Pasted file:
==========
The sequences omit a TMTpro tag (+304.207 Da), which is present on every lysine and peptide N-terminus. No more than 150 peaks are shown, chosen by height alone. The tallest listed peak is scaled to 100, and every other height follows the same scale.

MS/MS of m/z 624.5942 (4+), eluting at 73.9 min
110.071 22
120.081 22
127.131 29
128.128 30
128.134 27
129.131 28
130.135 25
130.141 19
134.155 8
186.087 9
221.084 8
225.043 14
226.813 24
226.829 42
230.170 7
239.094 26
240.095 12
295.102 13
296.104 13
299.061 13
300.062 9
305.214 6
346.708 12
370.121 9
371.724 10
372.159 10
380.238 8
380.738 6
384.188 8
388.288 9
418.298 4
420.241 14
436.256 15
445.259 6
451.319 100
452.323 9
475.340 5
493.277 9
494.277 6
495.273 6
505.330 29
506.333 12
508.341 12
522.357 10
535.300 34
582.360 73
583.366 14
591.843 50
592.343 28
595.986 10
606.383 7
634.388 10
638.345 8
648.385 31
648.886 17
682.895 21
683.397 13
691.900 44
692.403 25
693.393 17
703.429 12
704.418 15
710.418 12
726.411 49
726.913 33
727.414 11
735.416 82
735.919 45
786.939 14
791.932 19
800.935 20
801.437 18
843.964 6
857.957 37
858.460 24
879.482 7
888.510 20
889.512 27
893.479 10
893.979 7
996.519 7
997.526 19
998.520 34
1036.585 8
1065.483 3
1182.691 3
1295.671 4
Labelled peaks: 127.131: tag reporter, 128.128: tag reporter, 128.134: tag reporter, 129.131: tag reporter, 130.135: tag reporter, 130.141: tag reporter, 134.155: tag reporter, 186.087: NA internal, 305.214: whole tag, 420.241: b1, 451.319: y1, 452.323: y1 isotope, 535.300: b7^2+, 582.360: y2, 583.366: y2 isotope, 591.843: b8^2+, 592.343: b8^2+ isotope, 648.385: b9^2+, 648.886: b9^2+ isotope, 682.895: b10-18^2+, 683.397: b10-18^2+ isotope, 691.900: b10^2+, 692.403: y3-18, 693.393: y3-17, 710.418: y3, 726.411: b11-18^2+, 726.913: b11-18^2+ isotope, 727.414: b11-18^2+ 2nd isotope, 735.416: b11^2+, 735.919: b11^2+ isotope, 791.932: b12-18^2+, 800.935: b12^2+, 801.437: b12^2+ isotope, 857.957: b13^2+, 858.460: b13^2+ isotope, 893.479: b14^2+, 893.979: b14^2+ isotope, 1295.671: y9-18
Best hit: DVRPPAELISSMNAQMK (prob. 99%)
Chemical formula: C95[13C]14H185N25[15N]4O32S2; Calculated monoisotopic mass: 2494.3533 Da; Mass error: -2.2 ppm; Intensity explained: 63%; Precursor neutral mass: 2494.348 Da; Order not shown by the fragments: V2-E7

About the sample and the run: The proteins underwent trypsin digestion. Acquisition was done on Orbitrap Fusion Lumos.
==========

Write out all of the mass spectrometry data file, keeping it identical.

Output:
The sequences omit a TMTpro tag (+304.207 Da), which is present on every lysine and peptide N-terminus. No more than 150 peaks are shown, chosen by height alone. The tallest listed peak is scaled to 100, and every other height follows the same scale.

MS/MS of m/z 624.5942 (4+), eluting at 73.9 min
110.071 22
120.081 22
127.131 29
128.128 30
128.134 27
129.131 28
130.135 25
130.141 19
134.155 8
186.087 9
221.084 8
225.043 14
226.813 24
226.829 42
230.170 7
239.094 26
240.095 12
295.102 13
296.104 13
299.061 13
300.062 9
305.214 6
346.708 12
370.121 9
371.724 10
372.159 10
380.238 8
380.738 6
384.188 8
388.288 9
418.298 4
420.241 14
436.256 15
445.259 6
451.319 100
452.323 9
475.340 5
493.277 9
494.277 6
495.273 6
505.330 29
506.333 12
508.341 12
522.357 10
535.300 34
582.360 73
583.366 14
591.843 50
592.343 28
595.986 10
606.383 7
634.388 10
638.345 8
648.385 31
648.886 17
682.895 21
683.397 13
691.900 44
692.403 25
693.393 17
703.429 12
704.418 15
710.418 12
726.411 49
726.913 33
727.414 11
735.416 82
735.919 45
786.939 14
791.932 19
800.935 20
801.437 18
843.964 6
857.957 37
858.460 24
879.482 7
888.510 20
889.512 27
893.479 10
893.979 7
996.519 7
997.526 19
998.520 34
1036.585 8
1065.483 3
1182.691 3
1295.671 4
Labelled peaks: 127.131: tag reporter, 128.128: tag reporter, 128.134: tag reporter, 129.131: tag reporter, 130.135: tag reporter, 130.141: tag reporter, 134.155: tag reporter, 186.087: NA internal, 305.214: whole tag, 420.241: b1, 451.319: y1, 452.323: y1 isotope, 535.300: b7^2+, 582.360: y2, 583.366: y2 isotope, 591.843: b8^2+, 592.343: b8^2+ isotope, 648.385: b9^2+, 648.886: b9^2+ isotope, 682.895: b10-18^2+, 683.397: b10-18^2+ isotope, 691.900: b10^2+, 692.403: y3-18, 693.393: y3-17, 710.418: y3, 726.411: b11-18^2+, 726.913: b11-18^2+ isotope, 727.414: b11-18^2+ 2nd isotope, 735.416: b11^2+, 735.919: b11^2+ isotope, 791.932: b12-18^2+, 800.935: b12^2+, 801.437: b12^2+ isotope, 857.957: b13^2+, 858.460: b13^2+ isotope, 893.479: b14^2+, 893.979: b14^2+ isotope, 1295.671: y9-18
Best hit: DVRPPAELISSMNAQMK (prob. 99%)
Chemical formula: C95[13C]14H185N25[15N]4O32S2; Calculated monoisotopic mass: 2494.3533 Da; Mass error: -2.2 ppm; Intensity explained: 63%; Precursor neutral mass: 2494.348 Da; Order not shown by the fragments: V2-E7

About the sample and the run: The proteins underwent trypsin digestion. Acquisition was done on Orbitrap Fusion Lumos.